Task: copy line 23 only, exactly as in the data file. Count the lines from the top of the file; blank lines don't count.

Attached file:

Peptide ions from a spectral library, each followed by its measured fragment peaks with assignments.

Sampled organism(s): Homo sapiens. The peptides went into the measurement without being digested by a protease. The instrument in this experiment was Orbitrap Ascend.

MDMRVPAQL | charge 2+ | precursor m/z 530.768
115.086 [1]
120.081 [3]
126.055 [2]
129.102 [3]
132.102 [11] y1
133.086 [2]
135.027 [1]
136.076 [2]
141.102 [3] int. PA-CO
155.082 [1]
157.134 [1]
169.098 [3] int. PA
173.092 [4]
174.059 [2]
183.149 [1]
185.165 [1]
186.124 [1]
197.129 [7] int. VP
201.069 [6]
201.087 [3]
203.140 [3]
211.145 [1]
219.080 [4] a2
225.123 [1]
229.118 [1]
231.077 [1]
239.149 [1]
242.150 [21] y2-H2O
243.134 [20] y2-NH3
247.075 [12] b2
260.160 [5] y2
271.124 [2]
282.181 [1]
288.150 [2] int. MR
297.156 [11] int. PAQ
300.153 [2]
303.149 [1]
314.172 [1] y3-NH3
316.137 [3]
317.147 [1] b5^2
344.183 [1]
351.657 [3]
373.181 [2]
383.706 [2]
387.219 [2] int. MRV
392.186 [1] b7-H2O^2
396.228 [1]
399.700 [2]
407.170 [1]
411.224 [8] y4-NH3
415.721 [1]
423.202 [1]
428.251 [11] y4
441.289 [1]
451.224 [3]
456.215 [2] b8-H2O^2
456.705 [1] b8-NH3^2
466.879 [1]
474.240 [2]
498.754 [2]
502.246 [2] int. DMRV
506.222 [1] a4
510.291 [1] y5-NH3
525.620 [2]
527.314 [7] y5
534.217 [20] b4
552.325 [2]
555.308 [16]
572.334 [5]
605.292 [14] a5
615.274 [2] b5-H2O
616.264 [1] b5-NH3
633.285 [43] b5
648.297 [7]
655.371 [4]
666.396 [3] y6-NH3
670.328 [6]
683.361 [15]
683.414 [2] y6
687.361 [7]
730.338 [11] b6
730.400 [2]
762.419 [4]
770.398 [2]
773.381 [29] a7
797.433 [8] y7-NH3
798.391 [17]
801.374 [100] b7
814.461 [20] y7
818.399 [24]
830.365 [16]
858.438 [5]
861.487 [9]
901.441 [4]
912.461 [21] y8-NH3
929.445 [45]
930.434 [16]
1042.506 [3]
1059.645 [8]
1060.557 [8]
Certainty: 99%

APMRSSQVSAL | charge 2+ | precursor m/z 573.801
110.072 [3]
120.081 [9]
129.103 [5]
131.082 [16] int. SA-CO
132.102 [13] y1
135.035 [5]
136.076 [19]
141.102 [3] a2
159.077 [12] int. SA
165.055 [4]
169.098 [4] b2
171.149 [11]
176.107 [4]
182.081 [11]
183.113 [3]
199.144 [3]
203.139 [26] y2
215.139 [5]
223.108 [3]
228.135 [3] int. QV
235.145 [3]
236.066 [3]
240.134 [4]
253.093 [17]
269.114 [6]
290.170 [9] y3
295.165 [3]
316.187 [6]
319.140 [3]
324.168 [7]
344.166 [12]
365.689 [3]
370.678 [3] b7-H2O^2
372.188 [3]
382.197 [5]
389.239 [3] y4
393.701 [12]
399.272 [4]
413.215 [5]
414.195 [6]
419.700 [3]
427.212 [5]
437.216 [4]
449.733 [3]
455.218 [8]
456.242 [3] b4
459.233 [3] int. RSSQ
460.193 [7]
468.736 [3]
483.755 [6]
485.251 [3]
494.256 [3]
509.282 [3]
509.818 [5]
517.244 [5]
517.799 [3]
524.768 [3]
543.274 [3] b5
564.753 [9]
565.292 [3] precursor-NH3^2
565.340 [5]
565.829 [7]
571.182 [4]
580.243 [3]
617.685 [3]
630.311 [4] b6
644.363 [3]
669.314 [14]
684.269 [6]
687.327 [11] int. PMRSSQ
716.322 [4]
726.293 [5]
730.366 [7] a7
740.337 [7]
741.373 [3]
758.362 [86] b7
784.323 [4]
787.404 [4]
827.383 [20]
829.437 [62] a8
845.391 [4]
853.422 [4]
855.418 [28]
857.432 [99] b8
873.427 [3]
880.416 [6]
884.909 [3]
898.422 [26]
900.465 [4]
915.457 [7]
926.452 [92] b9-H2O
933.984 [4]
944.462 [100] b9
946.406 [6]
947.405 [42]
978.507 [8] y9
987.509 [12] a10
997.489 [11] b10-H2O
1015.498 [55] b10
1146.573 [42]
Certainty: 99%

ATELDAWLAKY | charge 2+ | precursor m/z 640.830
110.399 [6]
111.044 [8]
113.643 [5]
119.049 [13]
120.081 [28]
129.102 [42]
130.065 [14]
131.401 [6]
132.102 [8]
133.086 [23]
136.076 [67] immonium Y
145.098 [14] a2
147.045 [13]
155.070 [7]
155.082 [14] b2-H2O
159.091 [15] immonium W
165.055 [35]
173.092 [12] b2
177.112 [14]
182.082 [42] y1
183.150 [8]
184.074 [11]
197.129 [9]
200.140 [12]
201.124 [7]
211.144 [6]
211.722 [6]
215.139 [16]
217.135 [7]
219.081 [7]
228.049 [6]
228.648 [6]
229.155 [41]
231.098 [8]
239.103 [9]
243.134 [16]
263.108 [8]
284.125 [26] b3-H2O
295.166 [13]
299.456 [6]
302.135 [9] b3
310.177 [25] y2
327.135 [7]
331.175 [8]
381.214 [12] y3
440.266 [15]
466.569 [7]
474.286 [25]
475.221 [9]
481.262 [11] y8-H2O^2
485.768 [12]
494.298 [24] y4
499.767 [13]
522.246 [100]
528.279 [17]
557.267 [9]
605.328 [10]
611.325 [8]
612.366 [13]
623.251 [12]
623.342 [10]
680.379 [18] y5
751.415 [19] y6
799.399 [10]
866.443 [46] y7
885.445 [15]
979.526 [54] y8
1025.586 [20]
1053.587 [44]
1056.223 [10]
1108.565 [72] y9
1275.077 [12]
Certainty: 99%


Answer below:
201.087 [3]